|PCT, ng/ml||0.6821 (2.45)||0.1325 (0.36)|
|Fe, μmol/L||16.24 (6.96)||15.71 (7.29)|
|IL-6, pg/ml||18.14 (18.83)||11.66 (17.69)|
|Serum ferritin, ng/ml||341.4 (227.2)||402.4 (405.20)|
Ground-glass opacities were observed by computed tomography of the chest in both sides of the lungs in six patients and only in the right lung in one patient. Concentrations of C-reactive protein and procalcitonin between the first sample obtained at the time of hospitalization and the last sample obtained before discharge were comparable (Table 1).
All the patients received various medical care to treat COVID-19. Fifteen patients were treated with IFN-α together with other antiviral drugs, including oseltamivir (1 of 16), lopinavir/ritonavir (11 of 16), acyclovir (1 of 16), moxifloxacin (5 of 16), methylprednisolone (2 of 16), γ-globulin (2 of 16), vancomycin (1 of 16), and meropenem (1 of 16), either alone or in combination. Only one patient required respiratory support involving mechanical ventilation.
The time kinetics of symptom onset, duration of symptoms, and viral clearance is described in Table 1. The viral detection test was performed upon clinical presentation and repeated every other day until the patient had a negative test result. The negative test result was confirmed again the next day. Upon confirmation of the negative test result, the patient was asked to quarantine at home for the next 2 weeks, with a follow-up visit to the hospital after 1 week to confirm virus-negative status. The incubation periods were estimated on the basis of the history of the patient’s travel or potential exposure. Our data show an incubation period of 5 days (interquartile range, 1–6 d) among the patients (except for patient 12, who had no specific exposure). The mean duration of symptoms was estimated to be 8 days (interquartile range, 6.25–11.5). Most important, half (8 of 16) of the patients remained virus positive (a surrogate marker of shedding) even after the resolution of symptoms (median, 2.5 d; range, 1–8 d). Some of our patients had other comorbidities, which included diabetes (2 of 16) and tuberculosis (1 of 16), both of which did not affect the time course of the disease. Similarly, the clinical course for the 3-year-old boy did not significantly differ from that of the rest of the patients.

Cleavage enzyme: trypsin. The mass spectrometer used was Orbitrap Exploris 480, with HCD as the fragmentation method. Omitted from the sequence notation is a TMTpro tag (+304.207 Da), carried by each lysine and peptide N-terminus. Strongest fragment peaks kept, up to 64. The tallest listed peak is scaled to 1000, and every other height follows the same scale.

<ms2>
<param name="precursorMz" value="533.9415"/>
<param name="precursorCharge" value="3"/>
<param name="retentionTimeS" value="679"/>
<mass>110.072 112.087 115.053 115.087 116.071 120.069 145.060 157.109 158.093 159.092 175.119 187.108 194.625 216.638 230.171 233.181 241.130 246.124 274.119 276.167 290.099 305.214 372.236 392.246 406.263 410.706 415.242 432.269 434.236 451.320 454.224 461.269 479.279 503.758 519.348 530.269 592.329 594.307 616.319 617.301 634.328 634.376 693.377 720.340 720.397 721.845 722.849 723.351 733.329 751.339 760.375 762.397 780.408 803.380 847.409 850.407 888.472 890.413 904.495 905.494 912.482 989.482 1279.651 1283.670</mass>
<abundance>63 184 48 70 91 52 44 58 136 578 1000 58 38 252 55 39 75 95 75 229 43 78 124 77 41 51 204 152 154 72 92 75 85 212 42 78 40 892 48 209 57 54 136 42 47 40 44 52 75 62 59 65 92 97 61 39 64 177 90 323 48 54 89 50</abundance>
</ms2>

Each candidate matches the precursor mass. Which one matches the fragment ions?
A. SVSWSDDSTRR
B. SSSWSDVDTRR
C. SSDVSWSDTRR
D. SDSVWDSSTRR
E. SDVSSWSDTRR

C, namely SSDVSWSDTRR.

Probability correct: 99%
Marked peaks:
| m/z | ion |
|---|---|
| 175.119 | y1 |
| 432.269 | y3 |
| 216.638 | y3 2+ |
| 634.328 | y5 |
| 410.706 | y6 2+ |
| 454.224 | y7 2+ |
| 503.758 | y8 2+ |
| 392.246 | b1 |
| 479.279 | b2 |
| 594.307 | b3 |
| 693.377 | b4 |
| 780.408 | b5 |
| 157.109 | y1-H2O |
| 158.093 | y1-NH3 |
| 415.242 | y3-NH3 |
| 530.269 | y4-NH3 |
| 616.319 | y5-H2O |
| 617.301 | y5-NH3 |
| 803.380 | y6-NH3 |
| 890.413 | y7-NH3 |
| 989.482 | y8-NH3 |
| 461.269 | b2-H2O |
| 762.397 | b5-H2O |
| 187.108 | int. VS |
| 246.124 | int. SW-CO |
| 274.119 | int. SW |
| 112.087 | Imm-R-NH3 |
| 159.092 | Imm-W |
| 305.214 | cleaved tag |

The current COVID-19 pandemic is the third and most lethal outbreak of coronavirus in the 21st century (4), in which the number of infections and mortality have surpassed those of both Middle East respiratory syndrome and severe acute respiratory syndrome within a short period (1, 5). Although the infection appears to be milder, with the most lethality in the older male population with preexisting morbidities (3, 6), it is contagious. The ability to spread may arise from the ability of the virus to transmit from subclinical patients. Cases have been reported in which patients infected their close contacts even after “apparent recovery” from the infection (2). This warrants investigation of the “shedding window” after the clinical recovery of the patient. In this study, we report that half of the patients continued to be virus positive even after the resolution of symptoms up to 8 days (Figure 1). The viral clearance kinetics were similar in another study by Young and colleagues (12 d), in which all the patients survived the infection (7). In contrast, the virus persisted for 20 days in another study, which had a significant high mortality of >40% (8). This information can provide a useful tool for clinicians and policy makers to ensure that recovered patients do not spread the virus. It is important to note that all our patients had milder infections and recovered from the disease. However, it is currently unclear if there is a delayed viral clearance in the more vulnerable population, such as those who are older, have immunodeficiencies, or are receiving immunosuppressive therapies.